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When I Went to a Support Group for a Condition I Don't Have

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Since there is no dystonia support group in my area, several months ago I joined a group for people with essential tremor (ET), a sister movement disorder. I actually attended my first meeting to support a friend who has ET since this was his maiden voyage and he was nervous.

Since I have dystonia and no tremor at all unless I force my head the way it doesn’t want to go, I felt like a fish out of water when I first walked into the room. I wasn’t sure I would be welcomed since I had a different condition, even though it is a close relative in the movement disorder family.

My concerns went out the window when I entered and was welcomed with open arms. Everyone was so friendly and curious to learn more about me, my condition, and how I manage my life with challenges. What we all discovered is that, even though we have a different condition, we share so many similarities in our personal lives, primarily those that affect us mentally, emotionally and socially.

group of people at a support group

Tom (far right) and his fellow support group members

Some of the members have very pronounced symptoms, while others are only noticeable at certain times. Nonetheless, nearly everyone lives with one or more of the following: anxiety, fear, social phobia, shame, guilt, anger, frustration about poor medical care and of course frustration with daily living by not being able to do tasks that were once so simple. They also have incredible empathy, compassion, and kindness… the qualities I admire most!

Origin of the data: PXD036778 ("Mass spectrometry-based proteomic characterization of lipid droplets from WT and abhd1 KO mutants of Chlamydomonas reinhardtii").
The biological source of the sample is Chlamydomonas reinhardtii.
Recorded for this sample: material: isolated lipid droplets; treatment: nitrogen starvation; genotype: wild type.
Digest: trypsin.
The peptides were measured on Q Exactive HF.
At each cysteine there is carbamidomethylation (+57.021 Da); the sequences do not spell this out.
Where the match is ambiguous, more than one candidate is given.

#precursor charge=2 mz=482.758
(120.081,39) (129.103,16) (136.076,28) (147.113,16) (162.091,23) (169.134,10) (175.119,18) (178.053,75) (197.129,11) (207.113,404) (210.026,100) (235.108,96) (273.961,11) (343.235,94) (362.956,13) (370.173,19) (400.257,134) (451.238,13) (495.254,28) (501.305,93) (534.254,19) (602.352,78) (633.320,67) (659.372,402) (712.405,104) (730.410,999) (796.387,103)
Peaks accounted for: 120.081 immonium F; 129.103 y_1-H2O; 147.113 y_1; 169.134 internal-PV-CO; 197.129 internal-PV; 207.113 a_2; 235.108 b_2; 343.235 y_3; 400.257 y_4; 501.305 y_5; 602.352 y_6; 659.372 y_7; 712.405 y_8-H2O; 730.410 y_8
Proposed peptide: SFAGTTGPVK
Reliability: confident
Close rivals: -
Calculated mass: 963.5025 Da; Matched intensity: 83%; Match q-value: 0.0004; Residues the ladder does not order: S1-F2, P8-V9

We meet once a month and the number of attendees run from about three to 15 people. It is such a nice time for us to share what we experience on a daily basis, information about medical advancements, personal stories, and sometimes nothing even related to our health issues — just fun conversation in a safe place. Everyone has a different protocol of treatments, all with varying results. Everyone is eager to learn and excited to be among those who understand. These meetings allow us to let go, where all of our “problems” no longer exist.

By now you have probably gotten the point of this article. Join a local support group! Whether it is for people who live with the exact same condition as you or not, it doesn’t matter. You will more than likely be met with open arms and be an asset to the group. Most of us spend a lot of time communicating on the computer with people who have dystonia, but rarely in person. The difference is amazing. Online is of course wonderful, but to hear a voice, see an expression, give and receive a real hug, among many other things, is priceless. Please look into various support groups in your area and if well enough to attend, please take advantage and get to know the many wonderful people in your area who are just like you.

Originally published: July 29, 2016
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